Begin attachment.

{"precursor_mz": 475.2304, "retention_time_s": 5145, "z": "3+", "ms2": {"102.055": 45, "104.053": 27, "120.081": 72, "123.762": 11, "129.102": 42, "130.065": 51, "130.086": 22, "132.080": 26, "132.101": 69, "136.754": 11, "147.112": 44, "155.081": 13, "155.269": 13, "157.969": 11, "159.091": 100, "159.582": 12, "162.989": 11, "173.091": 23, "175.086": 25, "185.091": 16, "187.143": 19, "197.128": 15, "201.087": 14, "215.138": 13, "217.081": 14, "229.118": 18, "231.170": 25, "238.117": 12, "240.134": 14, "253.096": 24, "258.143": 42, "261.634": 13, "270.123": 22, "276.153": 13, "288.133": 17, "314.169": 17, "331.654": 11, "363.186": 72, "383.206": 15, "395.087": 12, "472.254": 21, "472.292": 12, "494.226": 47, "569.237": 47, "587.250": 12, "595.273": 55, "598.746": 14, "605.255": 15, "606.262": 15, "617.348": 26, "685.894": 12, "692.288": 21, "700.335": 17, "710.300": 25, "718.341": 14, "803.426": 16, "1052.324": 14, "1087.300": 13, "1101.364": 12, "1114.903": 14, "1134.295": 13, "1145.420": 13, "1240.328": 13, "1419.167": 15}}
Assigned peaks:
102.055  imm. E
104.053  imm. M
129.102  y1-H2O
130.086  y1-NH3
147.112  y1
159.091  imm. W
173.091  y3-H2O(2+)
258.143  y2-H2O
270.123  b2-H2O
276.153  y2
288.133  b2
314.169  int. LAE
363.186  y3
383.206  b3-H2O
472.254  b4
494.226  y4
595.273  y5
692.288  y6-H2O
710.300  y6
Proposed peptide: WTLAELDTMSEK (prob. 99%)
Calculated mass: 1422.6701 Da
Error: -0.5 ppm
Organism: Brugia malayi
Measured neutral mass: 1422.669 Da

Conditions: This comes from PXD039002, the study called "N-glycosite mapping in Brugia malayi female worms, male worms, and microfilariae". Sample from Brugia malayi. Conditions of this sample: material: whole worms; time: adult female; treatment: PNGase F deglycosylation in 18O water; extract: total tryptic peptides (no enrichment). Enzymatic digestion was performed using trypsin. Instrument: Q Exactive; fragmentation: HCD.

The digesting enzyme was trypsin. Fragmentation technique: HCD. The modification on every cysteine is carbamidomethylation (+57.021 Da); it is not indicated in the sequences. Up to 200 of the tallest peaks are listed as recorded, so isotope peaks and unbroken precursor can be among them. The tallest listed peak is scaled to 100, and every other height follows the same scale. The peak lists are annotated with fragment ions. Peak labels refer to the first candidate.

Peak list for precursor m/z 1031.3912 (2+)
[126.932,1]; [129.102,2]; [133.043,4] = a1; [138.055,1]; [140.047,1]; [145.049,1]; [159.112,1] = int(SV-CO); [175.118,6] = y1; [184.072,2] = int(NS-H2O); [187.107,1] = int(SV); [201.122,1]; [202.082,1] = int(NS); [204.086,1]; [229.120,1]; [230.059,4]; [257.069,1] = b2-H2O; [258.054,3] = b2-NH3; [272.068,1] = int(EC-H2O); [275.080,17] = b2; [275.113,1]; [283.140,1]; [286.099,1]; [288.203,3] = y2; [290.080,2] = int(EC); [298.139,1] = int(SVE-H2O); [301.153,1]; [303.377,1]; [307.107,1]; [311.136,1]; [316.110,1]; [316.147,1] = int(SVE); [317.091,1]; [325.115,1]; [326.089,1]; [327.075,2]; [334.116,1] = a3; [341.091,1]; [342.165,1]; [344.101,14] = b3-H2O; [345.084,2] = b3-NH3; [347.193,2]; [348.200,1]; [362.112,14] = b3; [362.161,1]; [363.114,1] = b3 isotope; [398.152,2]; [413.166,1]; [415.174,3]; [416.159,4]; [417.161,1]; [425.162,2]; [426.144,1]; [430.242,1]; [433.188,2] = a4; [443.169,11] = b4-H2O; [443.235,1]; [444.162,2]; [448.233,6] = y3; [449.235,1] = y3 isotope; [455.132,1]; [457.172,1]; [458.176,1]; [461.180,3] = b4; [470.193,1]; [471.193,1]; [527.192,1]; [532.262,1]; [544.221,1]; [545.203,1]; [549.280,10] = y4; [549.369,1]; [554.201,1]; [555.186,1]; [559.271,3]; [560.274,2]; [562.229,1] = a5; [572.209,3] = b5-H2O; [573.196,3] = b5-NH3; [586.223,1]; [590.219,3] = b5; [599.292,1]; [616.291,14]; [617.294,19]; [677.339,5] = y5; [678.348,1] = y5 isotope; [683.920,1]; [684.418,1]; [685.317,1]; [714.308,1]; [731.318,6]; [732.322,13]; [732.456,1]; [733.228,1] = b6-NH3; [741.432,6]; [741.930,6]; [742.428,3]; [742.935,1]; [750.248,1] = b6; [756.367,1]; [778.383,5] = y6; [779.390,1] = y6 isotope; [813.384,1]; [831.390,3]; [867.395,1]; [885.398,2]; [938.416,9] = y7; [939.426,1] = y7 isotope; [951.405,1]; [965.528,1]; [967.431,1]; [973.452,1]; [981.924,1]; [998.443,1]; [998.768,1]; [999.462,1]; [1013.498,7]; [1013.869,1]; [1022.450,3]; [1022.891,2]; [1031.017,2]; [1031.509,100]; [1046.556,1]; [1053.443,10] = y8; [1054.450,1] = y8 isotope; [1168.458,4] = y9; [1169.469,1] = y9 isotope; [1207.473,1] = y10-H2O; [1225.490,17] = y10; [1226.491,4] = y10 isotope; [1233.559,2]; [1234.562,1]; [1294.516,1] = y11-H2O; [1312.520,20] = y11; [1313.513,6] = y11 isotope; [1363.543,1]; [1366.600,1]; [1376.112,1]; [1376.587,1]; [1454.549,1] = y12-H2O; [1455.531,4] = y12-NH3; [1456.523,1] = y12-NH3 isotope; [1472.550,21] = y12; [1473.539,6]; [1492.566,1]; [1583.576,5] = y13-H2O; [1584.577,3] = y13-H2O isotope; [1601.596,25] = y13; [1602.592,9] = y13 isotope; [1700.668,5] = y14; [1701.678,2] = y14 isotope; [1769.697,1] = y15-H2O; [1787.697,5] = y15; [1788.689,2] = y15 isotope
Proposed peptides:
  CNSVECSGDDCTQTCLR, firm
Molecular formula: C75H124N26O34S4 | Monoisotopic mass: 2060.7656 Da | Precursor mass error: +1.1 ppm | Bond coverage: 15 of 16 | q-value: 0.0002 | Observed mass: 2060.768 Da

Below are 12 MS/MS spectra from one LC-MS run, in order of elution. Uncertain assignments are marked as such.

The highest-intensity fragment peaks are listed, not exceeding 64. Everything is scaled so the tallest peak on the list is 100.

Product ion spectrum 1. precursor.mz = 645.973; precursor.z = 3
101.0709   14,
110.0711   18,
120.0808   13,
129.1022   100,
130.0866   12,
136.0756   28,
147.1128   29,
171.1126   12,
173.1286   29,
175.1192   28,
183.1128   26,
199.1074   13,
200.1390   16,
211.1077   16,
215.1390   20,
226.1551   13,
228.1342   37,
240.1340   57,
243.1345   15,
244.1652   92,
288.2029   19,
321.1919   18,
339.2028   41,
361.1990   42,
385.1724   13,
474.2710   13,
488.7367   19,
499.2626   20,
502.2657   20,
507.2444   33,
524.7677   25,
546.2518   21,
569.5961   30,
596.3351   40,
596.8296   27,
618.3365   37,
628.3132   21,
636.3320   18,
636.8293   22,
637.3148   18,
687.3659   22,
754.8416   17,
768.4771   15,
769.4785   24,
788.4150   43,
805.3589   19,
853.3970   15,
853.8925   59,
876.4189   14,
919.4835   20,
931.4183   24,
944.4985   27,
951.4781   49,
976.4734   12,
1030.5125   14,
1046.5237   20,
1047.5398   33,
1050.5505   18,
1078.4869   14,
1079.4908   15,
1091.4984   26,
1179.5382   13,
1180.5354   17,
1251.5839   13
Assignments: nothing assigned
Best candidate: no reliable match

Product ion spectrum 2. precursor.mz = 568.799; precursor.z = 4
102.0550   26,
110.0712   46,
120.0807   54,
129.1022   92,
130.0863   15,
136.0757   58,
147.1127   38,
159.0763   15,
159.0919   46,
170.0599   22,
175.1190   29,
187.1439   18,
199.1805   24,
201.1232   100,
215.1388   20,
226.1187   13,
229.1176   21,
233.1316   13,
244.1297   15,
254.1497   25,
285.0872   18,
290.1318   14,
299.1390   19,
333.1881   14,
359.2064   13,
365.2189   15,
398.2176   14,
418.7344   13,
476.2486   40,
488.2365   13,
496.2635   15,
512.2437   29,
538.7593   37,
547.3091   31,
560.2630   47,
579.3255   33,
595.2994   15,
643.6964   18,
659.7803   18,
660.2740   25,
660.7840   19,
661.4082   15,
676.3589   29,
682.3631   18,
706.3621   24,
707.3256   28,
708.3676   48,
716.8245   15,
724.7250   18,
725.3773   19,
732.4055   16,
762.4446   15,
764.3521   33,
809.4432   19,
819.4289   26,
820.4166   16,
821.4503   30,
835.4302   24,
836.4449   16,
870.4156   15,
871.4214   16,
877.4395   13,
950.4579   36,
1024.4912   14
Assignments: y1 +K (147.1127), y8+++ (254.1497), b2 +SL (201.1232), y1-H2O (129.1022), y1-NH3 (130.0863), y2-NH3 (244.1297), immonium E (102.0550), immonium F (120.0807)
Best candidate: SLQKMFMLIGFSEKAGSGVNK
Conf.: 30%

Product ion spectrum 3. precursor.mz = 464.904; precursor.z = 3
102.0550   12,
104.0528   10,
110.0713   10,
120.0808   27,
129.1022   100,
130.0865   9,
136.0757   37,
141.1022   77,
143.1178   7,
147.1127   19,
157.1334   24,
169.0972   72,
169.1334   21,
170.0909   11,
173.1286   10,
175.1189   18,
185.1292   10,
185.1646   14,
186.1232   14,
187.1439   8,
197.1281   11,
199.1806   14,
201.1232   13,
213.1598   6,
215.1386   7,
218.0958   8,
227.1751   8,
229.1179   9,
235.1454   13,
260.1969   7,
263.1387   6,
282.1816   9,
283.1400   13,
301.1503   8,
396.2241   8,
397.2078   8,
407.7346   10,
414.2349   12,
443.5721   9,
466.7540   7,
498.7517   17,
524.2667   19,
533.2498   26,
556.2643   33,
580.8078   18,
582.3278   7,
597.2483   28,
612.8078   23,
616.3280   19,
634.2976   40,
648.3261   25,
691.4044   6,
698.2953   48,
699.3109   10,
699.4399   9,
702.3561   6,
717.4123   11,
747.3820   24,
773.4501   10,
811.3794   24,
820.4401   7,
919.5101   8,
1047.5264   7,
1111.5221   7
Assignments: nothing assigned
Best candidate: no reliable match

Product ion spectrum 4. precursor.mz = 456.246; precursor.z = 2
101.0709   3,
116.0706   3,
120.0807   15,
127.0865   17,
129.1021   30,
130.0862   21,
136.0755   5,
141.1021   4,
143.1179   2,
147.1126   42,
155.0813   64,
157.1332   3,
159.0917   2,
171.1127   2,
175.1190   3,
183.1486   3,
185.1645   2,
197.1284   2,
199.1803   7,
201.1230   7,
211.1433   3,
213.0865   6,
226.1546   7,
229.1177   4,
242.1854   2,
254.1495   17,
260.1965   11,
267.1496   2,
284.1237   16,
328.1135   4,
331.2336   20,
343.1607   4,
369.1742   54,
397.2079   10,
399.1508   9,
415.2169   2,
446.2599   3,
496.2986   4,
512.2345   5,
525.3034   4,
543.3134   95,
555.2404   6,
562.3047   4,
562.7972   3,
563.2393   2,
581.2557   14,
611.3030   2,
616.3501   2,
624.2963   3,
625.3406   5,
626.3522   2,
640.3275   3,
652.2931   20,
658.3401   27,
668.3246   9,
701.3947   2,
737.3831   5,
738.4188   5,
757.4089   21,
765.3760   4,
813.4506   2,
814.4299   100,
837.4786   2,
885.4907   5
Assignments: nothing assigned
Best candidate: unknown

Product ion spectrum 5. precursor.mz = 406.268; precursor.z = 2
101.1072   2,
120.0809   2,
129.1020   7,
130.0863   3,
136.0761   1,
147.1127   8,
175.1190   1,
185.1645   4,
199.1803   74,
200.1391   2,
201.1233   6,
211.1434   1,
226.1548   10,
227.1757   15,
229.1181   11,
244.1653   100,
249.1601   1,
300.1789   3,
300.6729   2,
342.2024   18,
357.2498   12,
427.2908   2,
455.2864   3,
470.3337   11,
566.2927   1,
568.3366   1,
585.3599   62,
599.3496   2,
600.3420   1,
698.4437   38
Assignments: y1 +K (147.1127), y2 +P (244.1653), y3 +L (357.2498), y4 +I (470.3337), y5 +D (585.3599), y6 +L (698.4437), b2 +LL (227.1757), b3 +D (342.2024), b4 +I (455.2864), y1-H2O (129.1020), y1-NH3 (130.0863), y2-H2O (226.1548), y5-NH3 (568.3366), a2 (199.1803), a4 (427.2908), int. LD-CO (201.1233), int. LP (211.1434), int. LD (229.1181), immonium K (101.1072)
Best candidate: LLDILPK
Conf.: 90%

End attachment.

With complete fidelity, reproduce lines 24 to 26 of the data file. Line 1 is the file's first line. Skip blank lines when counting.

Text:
Error: -0.5 ppm
Organism: Brugia malayi
Measured neutral mass: 1422.669 Da